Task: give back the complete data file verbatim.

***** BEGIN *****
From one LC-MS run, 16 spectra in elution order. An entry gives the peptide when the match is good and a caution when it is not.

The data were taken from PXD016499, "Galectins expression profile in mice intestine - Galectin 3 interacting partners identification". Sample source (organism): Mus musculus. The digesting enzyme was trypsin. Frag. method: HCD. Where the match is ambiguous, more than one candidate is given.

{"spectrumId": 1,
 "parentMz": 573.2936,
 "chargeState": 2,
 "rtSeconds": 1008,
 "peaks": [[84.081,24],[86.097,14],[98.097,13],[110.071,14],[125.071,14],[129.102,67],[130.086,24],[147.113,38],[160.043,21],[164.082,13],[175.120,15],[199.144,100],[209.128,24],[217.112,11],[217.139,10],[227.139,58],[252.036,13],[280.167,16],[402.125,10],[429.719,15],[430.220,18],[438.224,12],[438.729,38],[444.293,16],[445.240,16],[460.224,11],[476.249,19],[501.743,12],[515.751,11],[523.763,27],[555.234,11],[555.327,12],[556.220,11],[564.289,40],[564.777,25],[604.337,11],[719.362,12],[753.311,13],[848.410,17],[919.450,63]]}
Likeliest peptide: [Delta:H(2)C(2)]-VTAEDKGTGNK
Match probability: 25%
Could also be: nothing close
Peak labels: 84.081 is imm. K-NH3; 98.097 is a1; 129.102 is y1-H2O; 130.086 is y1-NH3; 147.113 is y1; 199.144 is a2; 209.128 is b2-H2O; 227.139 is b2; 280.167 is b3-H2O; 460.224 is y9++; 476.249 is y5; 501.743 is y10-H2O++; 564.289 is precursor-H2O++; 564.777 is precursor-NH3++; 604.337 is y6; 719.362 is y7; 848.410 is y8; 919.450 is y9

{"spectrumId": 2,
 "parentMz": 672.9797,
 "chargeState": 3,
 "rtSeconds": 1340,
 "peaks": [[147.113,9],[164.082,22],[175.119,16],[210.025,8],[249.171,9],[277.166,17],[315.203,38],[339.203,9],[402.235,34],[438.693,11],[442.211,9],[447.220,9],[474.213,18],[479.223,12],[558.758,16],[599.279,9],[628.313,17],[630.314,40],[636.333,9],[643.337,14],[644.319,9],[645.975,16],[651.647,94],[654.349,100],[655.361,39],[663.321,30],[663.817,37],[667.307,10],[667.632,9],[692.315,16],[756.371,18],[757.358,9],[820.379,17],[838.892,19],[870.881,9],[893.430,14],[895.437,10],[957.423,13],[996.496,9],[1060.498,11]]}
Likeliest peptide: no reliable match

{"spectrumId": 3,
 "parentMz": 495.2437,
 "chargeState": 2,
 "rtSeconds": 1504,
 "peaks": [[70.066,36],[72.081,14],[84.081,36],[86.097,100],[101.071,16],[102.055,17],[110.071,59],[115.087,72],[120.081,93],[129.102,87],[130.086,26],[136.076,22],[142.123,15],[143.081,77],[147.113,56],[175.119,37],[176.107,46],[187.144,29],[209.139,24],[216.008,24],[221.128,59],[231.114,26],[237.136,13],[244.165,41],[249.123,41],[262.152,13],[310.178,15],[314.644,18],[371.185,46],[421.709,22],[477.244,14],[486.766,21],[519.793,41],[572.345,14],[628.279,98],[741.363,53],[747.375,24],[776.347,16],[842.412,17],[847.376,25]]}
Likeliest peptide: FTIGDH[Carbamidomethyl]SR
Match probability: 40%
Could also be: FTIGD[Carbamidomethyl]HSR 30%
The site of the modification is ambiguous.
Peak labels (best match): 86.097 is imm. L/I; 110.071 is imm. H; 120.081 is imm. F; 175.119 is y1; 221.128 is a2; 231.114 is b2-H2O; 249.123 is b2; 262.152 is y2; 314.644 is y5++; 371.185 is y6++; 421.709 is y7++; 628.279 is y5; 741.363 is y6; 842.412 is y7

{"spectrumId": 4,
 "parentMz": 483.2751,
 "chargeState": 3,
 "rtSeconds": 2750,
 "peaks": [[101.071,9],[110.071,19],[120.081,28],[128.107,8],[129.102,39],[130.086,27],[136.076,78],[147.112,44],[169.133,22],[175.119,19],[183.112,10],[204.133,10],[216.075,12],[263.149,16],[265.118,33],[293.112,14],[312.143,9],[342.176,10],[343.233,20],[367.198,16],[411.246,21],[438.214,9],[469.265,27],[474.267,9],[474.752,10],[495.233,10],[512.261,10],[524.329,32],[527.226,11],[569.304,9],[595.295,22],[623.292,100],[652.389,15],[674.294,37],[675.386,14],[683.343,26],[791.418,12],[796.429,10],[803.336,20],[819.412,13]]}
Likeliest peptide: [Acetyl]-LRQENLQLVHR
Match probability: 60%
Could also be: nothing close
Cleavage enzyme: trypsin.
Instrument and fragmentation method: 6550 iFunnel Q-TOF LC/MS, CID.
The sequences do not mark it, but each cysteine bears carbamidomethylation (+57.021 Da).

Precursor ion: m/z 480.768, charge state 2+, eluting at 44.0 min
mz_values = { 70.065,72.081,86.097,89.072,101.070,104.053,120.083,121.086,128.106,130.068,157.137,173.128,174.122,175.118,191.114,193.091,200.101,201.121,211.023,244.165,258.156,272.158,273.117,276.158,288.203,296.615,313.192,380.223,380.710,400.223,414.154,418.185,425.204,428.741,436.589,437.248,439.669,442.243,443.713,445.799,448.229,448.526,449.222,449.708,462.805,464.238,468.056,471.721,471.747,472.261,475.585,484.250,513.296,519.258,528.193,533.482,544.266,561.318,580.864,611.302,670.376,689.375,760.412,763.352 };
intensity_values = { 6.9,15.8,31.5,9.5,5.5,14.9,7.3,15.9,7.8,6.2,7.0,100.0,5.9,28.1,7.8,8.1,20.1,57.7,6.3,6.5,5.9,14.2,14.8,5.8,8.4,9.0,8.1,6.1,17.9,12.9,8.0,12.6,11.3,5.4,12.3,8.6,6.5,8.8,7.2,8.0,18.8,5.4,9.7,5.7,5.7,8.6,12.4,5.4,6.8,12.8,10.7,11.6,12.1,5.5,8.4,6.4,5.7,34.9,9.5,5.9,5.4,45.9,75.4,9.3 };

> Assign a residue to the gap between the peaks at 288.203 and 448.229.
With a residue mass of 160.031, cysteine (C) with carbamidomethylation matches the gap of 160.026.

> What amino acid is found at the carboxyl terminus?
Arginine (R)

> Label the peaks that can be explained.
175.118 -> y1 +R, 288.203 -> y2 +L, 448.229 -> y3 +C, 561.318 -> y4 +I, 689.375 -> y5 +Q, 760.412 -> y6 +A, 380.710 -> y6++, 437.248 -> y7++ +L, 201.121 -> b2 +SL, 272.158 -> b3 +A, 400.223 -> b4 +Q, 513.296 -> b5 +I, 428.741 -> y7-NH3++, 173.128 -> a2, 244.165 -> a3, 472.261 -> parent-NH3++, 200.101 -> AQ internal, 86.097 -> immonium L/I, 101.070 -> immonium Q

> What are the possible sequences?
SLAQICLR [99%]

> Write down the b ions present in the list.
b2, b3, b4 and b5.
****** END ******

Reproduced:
From one LC-MS run, 16 spectra in elution order. An entry gives the peptide when the match is good and a caution when it is not.

The data were taken from PXD016499, "Galectins expression profile in mice intestine - Galectin 3 interacting partners identification". Sample source (organism): Mus musculus. The digesting enzyme was trypsin. Frag. method: HCD. Where the match is ambiguous, more than one candidate is given.

{"spectrumId": 1,
 "parentMz": 573.2936,
 "chargeState": 2,
 "rtSeconds": 1008,
 "peaks": [[84.081,24],[86.097,14],[98.097,13],[110.071,14],[125.071,14],[129.102,67],[130.086,24],[147.113,38],[160.043,21],[164.082,13],[175.120,15],[199.144,100],[209.128,24],[217.112,11],[217.139,10],[227.139,58],[252.036,13],[280.167,16],[402.125,10],[429.719,15],[430.220,18],[438.224,12],[438.729,38],[444.293,16],[445.240,16],[460.224,11],[476.249,19],[501.743,12],[515.751,11],[523.763,27],[555.234,11],[555.327,12],[556.220,11],[564.289,40],[564.777,25],[604.337,11],[719.362,12],[753.311,13],[848.410,17],[919.450,63]]}
Likeliest peptide: [Delta:H(2)C(2)]-VTAEDKGTGNK
Match probability: 25%
Could also be: nothing close
Peak labels: 84.081 is imm. K-NH3; 98.097 is a1; 129.102 is y1-H2O; 130.086 is y1-NH3; 147.113 is y1; 199.144 is a2; 209.128 is b2-H2O; 227.139 is b2; 280.167 is b3-H2O; 460.224 is y9++; 476.249 is y5; 501.743 is y10-H2O++; 564.289 is precursor-H2O++; 564.777 is precursor-NH3++; 604.337 is y6; 719.362 is y7; 848.410 is y8; 919.450 is y9

{"spectrumId": 2,
 "parentMz": 672.9797,
 "chargeState": 3,
 "rtSeconds": 1340,
 "peaks": [[147.113,9],[164.082,22],[175.119,16],[210.025,8],[249.171,9],[277.166,17],[315.203,38],[339.203,9],[402.235,34],[438.693,11],[442.211,9],[447.220,9],[474.213,18],[479.223,12],[558.758,16],[599.279,9],[628.313,17],[630.314,40],[636.333,9],[643.337,14],[644.319,9],[645.975,16],[651.647,94],[654.349,100],[655.361,39],[663.321,30],[663.817,37],[667.307,10],[667.632,9],[692.315,16],[756.371,18],[757.358,9],[820.379,17],[838.892,19],[870.881,9],[893.430,14],[895.437,10],[957.423,13],[996.496,9],[1060.498,11]]}
Likeliest peptide: no reliable match

{"spectrumId": 3,
 "parentMz": 495.2437,
 "chargeState": 2,
 "rtSeconds": 1504,
 "peaks": [[70.066,36],[72.081,14],[84.081,36],[86.097,100],[101.071,16],[102.055,17],[110.071,59],[115.087,72],[120.081,93],[129.102,87],[130.086,26],[136.076,22],[142.123,15],[143.081,77],[147.113,56],[175.119,37],[176.107,46],[187.144,29],[209.139,24],[216.008,24],[221.128,59],[231.114,26],[237.136,13],[244.165,41],[249.123,41],[262.152,13],[310.178,15],[314.644,18],[371.185,46],[421.709,22],[477.244,14],[486.766,21],[519.793,41],[572.345,14],[628.279,98],[741.363,53],[747.375,24],[776.347,16],[842.412,17],[847.376,25]]}
Likeliest peptide: FTIGDH[Carbamidomethyl]SR
Match probability: 40%
Could also be: FTIGD[Carbamidomethyl]HSR 30%
The site of the modification is ambiguous.
Peak labels (best match): 86.097 is imm. L/I; 110.071 is imm. H; 120.081 is imm. F; 175.119 is y1; 221.128 is a2; 231.114 is b2-H2O; 249.123 is b2; 262.152 is y2; 314.644 is y5++; 371.185 is y6++; 421.709 is y7++; 628.279 is y5; 741.363 is y6; 842.412 is y7

{"spectrumId": 4,
 "parentMz": 483.2751,
 "chargeState": 3,
 "rtSeconds": 2750,
 "peaks": [[101.071,9],[110.071,19],[120.081,28],[128.107,8],[129.102,39],[130.086,27],[136.076,78],[147.112,44],[169.133,22],[175.119,19],[183.112,10],[204.133,10],[216.075,12],[263.149,16],[265.118,33],[293.112,14],[312.143,9],[342.176,10],[343.233,20],[367.198,16],[411.246,21],[438.214,9],[469.265,27],[474.267,9],[474.752,10],[495.233,10],[512.261,10],[524.329,32],[527.226,11],[569.304,9],[595.295,22],[623.292,100],[652.389,15],[674.294,37],[675.386,14],[683.343,26],[791.418,12],[796.429,10],[803.336,20],[819.412,13]]}
Likeliest peptide: [Acetyl]-LRQENLQLVHR
Match probability: 60%
Could also be: nothing close
Cleavage enzyme: trypsin.
Instrument and fragmentation method: 6550 iFunnel Q-TOF LC/MS, CID.
The sequences do not mark it, but each cysteine bears carbamidomethylation (+57.021 Da).

Precursor ion: m/z 480.768, charge state 2+, eluting at 44.0 min
mz_values = { 70.065,72.081,86.097,89.072,101.070,104.053,120.083,121.086,128.106,130.068,157.137,173.128,174.122,175.118,191.114,193.091,200.101,201.121,211.023,244.165,258.156,272.158,273.117,276.158,288.203,296.615,313.192,380.223,380.710,400.223,414.154,418.185,425.204,428.741,436.589,437.248,439.669,442.243,443.713,445.799,448.229,448.526,449.222,449.708,462.805,464.238,468.056,471.721,471.747,472.261,475.585,484.250,513.296,519.258,528.193,533.482,544.266,561.318,580.864,611.302,670.376,689.375,760.412,763.352 };
intensity_values = { 6.9,15.8,31.5,9.5,5.5,14.9,7.3,15.9,7.8,6.2,7.0,100.0,5.9,28.1,7.8,8.1,20.1,57.7,6.3,6.5,5.9,14.2,14.8,5.8,8.4,9.0,8.1,6.1,17.9,12.9,8.0,12.6,11.3,5.4,12.3,8.6,6.5,8.8,7.2,8.0,18.8,5.4,9.7,5.7,5.7,8.6,12.4,5.4,6.8,12.8,10.7,11.6,12.1,5.5,8.4,6.4,5.7,34.9,9.5,5.9,5.4,45.9,75.4,9.3 };

> Assign a residue to the gap between the peaks at 288.203 and 448.229.
With a residue mass of 160.031, cysteine (C) with carbamidomethylation matches the gap of 160.026.

> What amino acid is found at the carboxyl terminus?
Arginine (R)

> Label the peaks that can be explained.
175.118 -> y1 +R, 288.203 -> y2 +L, 448.229 -> y3 +C, 561.318 -> y4 +I, 689.375 -> y5 +Q, 760.412 -> y6 +A, 380.710 -> y6++, 437.248 -> y7++ +L, 201.121 -> b2 +SL, 272.158 -> b3 +A, 400.223 -> b4 +Q, 513.296 -> b5 +I, 428.741 -> y7-NH3++, 173.128 -> a2, 244.165 -> a3, 472.261 -> parent-NH3++, 200.101 -> AQ internal, 86.097 -> immonium L/I, 101.070 -> immonium Q

> What are the possible sequences?
SLAQICLR [99%]

> Write down the b ions present in the list.
b2, b3, b4 and b5.